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Spark plug gap for modified motor

blubuckaroo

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Jun 11, 2007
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My '77 has the factory Duraspark ignition system. The factory plug gap is .044".
However, the engine has had some mods...
9.7:1 compression
Edelbrock performer cam
Windsor Jr heads
Edelbrock intake and 4 bbl carb.

I understand that bigger gaps and higher energy came along to deal with the lean mixtures and lower compression that the factory engines came with from '75 to '77.

With these changes to my engine, should my gap still be the same?
 

jckkys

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Mar 15, 2012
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5,198
Higher compression does create more resistance, but the Duraspark II ignition should be able to overcome that and produce a good spark with .044" gap.
 

spap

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You can always get an aftermarket coil that could give you a hotter spark, if your concerned about the gap
 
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blubuckaroo

blubuckaroo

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Another issue...I've bought Accel shorty plugs to help clear the headers.
These plugs came gapped to .035". If I open the gap to .044", the ground electrode isn't parallel to the center electrode.
It's just a bit out of alignment. Is that important?

I've also sent these questions to the Summit and Accel tech lines, but they don't seem to care enough to send me an answer.
 

DirtDonk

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In the "old days" (about 20 years ago) Jacobs said that keeping the specific plugs gapped to what they're expected to be, in order to keep the side electrode as parallel as possible was actually quite important. That's why they would recommend different plugs in order to get some more appropriate to the gap you intended to run, rather than opening up the existing ones.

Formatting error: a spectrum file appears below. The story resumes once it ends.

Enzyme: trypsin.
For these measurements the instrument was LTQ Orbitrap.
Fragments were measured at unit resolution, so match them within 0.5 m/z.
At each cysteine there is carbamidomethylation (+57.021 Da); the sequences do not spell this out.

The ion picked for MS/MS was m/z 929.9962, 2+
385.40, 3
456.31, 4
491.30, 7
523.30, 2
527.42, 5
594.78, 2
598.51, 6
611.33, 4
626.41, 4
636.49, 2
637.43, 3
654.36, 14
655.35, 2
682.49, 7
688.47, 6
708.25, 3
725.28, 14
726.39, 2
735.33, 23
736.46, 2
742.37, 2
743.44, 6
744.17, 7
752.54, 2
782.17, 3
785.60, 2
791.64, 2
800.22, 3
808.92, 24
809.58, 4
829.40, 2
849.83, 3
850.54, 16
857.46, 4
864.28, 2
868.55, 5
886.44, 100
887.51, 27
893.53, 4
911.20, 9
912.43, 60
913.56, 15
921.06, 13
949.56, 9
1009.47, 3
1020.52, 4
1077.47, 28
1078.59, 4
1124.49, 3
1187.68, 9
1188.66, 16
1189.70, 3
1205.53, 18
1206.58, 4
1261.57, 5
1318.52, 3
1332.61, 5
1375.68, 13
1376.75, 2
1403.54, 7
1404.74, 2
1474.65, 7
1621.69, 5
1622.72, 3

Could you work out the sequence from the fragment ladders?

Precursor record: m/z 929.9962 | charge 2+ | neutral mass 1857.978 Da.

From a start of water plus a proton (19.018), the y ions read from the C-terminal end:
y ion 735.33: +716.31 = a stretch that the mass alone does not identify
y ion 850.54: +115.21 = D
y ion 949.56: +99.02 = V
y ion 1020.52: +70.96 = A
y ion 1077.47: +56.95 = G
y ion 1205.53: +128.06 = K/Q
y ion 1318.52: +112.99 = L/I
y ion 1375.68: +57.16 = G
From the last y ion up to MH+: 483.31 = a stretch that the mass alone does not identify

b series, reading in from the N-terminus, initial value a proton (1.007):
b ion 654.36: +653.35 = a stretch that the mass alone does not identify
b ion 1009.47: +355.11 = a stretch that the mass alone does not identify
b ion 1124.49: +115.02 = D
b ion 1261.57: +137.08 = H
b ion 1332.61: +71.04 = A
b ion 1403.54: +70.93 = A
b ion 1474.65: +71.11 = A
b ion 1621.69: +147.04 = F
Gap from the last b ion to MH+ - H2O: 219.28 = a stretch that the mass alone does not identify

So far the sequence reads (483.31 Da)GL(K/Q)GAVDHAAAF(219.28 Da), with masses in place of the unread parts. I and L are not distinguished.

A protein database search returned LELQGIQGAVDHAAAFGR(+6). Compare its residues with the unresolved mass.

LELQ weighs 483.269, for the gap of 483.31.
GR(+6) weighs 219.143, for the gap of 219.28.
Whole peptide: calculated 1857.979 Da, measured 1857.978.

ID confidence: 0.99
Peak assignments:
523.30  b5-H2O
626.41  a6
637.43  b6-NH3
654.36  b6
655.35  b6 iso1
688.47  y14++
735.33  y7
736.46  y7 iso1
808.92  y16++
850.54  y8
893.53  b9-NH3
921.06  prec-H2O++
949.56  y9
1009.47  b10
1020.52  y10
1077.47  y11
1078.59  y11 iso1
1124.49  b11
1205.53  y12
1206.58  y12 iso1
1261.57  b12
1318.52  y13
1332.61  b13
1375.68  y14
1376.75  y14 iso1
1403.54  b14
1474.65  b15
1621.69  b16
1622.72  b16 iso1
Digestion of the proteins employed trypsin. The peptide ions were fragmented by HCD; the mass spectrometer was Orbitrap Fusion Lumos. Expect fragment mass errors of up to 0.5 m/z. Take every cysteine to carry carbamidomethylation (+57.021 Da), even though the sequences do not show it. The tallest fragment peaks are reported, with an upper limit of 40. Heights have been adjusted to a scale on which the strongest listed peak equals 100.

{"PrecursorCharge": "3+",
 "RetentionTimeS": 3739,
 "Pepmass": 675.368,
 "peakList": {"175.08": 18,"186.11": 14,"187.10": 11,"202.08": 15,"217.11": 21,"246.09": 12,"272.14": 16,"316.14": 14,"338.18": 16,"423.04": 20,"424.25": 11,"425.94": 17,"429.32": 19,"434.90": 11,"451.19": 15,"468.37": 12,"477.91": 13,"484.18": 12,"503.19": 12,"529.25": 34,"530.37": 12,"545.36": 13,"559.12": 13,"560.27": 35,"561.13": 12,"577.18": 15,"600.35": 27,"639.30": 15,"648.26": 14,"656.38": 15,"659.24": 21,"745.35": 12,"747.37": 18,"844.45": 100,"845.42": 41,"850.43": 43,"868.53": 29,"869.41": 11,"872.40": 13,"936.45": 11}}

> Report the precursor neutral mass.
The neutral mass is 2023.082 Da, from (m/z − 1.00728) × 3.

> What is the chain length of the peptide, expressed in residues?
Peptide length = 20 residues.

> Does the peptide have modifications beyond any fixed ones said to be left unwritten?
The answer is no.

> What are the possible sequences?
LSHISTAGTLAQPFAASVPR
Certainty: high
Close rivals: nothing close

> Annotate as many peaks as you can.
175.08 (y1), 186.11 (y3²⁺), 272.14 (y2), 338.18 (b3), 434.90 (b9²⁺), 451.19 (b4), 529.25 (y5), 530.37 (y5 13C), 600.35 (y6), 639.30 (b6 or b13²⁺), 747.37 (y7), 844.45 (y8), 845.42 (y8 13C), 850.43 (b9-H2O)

It wasn't a critical thing to have it slightly out, and certainly not the only parameter to adhere to, but not to be out by much either.
If they're limited to .035" then, I would probably not go over .040" or maybe even a little less.

That's just memory talking though. Been awhile since I read his book. Have a couple of copies around here somewhere though, if anyone is interested.%)

Paul
 

bronconut73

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In the "old days" (about 20 years ago) Jacobs said that keeping the specific plugs gapped to what they're expected to be, in order to keep the side electrode as parallel as possible was actually quite important. That's why they would recommend different plugs in order to get some more appropriate to the gap you intended to run, rather than opening up the existing ones.
It wasn't a critical thing to have it slightly out, and certainly not the only parameter to adhere to, but not to be out by much either.
If they're limited to .035" then, I would probably not go over .040" or maybe even a little less.

That's just memory talking though. Been awhile since I read his book. Have a couple of copies around here somewhere though, if anyone is interested.%)

Paul



That Jacobs stuff was pretty cool. I remember reading alot about that back in the day.